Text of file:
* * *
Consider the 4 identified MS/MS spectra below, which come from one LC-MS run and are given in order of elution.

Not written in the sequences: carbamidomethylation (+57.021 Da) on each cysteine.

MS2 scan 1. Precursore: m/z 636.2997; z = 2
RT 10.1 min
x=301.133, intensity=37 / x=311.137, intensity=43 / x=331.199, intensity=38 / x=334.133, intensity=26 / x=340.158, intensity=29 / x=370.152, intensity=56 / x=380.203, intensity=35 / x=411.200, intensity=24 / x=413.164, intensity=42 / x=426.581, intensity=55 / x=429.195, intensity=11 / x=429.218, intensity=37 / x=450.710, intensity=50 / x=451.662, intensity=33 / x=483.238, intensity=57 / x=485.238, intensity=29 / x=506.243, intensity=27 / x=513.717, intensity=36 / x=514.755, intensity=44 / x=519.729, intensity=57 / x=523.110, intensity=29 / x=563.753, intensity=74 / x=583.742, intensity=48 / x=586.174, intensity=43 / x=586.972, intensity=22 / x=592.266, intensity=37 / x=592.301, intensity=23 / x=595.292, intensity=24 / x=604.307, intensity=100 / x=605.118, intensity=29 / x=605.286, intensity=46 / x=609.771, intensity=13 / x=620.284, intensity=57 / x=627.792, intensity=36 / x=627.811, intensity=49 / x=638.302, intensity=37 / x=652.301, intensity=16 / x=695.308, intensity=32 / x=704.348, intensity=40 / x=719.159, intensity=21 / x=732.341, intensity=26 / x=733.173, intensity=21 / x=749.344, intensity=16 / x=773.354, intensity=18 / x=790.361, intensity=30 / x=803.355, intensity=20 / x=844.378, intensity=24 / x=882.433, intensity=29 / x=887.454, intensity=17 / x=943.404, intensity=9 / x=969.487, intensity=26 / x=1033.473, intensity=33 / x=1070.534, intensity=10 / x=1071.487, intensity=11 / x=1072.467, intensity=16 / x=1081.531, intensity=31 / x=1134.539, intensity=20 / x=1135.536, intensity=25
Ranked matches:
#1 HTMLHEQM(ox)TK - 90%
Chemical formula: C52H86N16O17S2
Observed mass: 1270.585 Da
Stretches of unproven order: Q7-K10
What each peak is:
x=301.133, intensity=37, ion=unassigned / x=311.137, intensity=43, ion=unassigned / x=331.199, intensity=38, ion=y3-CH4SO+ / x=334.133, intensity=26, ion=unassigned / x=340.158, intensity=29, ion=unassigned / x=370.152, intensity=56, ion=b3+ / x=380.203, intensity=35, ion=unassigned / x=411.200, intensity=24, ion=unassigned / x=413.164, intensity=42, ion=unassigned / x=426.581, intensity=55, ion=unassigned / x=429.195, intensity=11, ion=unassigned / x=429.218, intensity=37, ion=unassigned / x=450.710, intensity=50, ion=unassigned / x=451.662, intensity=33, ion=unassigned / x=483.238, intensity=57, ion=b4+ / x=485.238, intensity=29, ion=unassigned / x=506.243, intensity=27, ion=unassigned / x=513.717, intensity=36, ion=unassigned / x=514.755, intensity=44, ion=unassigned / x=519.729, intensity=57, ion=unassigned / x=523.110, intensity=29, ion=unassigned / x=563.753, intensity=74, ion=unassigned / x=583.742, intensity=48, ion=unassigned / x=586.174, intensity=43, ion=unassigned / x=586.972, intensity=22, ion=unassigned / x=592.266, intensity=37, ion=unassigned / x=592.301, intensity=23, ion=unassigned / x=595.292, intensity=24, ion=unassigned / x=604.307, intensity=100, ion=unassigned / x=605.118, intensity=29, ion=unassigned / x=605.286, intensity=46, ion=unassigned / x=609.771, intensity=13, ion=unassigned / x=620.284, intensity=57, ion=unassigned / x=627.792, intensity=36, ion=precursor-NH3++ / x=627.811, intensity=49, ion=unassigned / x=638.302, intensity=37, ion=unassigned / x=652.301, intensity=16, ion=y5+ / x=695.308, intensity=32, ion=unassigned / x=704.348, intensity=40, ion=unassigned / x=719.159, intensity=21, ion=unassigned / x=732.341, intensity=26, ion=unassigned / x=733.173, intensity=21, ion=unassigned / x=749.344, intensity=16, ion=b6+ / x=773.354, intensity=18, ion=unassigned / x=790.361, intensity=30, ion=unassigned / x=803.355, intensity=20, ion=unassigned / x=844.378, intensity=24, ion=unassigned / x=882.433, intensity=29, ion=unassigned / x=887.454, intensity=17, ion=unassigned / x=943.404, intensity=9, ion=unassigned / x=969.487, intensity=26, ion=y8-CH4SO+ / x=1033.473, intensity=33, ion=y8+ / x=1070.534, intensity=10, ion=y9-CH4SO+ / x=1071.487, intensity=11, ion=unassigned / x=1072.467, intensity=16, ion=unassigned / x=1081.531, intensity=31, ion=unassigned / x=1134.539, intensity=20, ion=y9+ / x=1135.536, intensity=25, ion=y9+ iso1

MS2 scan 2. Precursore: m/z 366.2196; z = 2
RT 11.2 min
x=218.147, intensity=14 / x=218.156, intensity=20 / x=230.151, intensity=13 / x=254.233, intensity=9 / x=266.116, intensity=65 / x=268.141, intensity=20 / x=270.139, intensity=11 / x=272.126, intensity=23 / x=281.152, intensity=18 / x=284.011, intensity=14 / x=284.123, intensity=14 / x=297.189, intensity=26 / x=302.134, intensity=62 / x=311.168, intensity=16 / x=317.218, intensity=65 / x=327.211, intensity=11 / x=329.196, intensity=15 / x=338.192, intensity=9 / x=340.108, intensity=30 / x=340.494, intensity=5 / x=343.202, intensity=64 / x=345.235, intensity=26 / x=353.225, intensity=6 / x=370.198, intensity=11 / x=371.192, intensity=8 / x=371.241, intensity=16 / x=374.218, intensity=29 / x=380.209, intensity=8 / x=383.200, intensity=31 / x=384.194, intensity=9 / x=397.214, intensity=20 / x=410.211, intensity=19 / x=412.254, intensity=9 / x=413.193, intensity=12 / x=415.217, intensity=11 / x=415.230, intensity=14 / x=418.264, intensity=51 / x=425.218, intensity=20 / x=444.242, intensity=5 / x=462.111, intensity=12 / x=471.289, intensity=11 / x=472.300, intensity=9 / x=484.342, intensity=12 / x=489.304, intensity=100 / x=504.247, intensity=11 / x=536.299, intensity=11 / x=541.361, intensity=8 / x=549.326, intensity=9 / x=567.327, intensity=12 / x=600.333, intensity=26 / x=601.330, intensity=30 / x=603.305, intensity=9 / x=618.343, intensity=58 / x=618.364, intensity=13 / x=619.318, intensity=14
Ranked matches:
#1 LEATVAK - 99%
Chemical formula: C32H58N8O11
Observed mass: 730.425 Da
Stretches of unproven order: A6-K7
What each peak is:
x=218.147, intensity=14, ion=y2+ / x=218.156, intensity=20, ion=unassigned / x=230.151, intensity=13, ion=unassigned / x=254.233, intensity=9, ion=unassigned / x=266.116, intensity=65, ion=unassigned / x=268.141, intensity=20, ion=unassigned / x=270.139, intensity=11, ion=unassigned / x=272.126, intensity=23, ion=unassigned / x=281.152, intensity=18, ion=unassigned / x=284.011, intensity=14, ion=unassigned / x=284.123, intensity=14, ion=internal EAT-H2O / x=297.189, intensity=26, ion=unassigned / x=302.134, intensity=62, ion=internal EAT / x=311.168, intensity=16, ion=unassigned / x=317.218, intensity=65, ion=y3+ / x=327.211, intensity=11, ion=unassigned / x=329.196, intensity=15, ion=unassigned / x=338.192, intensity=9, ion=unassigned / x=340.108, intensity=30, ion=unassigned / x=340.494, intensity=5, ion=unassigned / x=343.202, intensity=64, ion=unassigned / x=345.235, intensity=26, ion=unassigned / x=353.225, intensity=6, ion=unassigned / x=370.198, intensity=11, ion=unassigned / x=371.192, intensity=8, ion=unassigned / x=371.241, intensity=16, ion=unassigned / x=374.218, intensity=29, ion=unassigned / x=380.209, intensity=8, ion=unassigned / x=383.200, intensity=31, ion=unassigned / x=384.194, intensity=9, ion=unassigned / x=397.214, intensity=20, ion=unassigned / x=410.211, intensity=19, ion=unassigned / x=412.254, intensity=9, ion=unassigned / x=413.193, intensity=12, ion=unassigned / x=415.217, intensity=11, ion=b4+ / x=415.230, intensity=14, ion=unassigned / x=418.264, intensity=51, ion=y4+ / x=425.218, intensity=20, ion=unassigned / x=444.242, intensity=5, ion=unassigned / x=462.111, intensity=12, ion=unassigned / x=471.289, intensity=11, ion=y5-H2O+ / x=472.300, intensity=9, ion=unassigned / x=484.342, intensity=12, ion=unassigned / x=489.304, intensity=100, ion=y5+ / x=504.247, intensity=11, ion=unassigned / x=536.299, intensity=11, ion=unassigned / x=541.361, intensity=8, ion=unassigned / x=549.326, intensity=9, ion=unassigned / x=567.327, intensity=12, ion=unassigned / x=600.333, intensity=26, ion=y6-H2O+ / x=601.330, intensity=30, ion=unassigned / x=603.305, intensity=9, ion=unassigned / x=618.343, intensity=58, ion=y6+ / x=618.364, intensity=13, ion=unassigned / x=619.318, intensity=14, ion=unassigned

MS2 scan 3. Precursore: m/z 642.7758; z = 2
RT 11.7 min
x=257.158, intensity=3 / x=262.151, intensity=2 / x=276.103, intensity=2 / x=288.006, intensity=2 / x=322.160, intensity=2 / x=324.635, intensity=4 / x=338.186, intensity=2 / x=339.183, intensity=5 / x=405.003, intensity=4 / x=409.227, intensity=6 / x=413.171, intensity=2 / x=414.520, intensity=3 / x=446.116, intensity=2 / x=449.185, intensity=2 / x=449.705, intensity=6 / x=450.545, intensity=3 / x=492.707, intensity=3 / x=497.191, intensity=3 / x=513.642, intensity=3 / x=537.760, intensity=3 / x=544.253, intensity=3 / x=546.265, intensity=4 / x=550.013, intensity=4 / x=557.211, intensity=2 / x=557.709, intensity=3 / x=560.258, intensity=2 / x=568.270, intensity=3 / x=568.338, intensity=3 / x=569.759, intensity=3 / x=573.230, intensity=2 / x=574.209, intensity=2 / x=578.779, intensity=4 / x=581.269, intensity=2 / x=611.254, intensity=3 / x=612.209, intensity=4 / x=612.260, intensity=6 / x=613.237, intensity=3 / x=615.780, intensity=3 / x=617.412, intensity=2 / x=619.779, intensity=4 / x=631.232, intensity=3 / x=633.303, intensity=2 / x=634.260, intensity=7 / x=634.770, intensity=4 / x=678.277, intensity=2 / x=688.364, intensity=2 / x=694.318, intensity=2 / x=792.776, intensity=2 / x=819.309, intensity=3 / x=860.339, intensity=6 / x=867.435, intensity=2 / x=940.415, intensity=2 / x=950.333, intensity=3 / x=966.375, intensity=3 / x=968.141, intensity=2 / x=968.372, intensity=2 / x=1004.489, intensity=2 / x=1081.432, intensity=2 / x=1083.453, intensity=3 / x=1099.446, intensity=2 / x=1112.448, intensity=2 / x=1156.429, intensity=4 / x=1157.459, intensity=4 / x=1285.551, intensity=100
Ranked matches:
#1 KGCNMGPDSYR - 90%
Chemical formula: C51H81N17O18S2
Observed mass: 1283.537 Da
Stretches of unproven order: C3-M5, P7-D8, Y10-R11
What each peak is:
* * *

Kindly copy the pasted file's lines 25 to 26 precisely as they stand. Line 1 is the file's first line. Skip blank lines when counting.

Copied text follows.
x=257.158, intensity=3 / x=262.151, intensity=2 / x=276.103, intensity=2 / x=288.006, intensity=2 / x=322.160, intensity=2 / x=324.635, intensity=4 / x=338.186, intensity=2 / x=339.183, intensity=5 / x=405.003, intensity=4 / x=409.227, intensity=6 / x=413.171, intensity=2 / x=414.520, intensity=3 / x=446.116, intensity=2 / x=449.185, intensity=2 / x=449.705, intensity=6 / x=450.545, intensity=3 / x=492.707, intensity=3 / x=497.191, intensity=3 / x=513.642, intensity=3 / x=537.760, intensity=3 / x=544.253, intensity=3 / x=546.265, intensity=4 / x=550.013, intensity=4 / x=557.211, intensity=2 / x=557.709, intensity=3 / x=560.258, intensity=2 / x=568.270, intensity=3 / x=568.338, intensity=3 / x=569.759, intensity=3 / x=573.230, intensity=2 / x=574.209, intensity=2 / x=578.779, intensity=4 / x=581.269, intensity=2 / x=611.254, intensity=3 / x=612.209, intensity=4 / x=612.260, intensity=6 / x=613.237, intensity=3 / x=615.780, intensity=3 / x=617.412, intensity=2 / x=619.779, intensity=4 / x=631.232, intensity=3 / x=633.303, intensity=2 / x=634.260, intensity=7 / x=634.770, intensity=4 / x=678.277, intensity=2 / x=688.364, intensity=2 / x=694.318, intensity=2 / x=792.776, intensity=2 / x=819.309, intensity=3 / x=860.339, intensity=6 / x=867.435, intensity=2 / x=940.415, intensity=2 / x=950.333, intensity=3 / x=966.375, intensity=3 / x=968.141, intensity=2 / x=968.372, intensity=2 / x=1004.489, intensity=2 / x=1081.432, intensity=2 / x=1083.453, intensity=3 / x=1099.446, intensity=2 / x=1112.448, intensity=2 / x=1156.429, intensity=4 / x=1157.459, intensity=4 / x=1285.551, intensity=100
Ranked matches: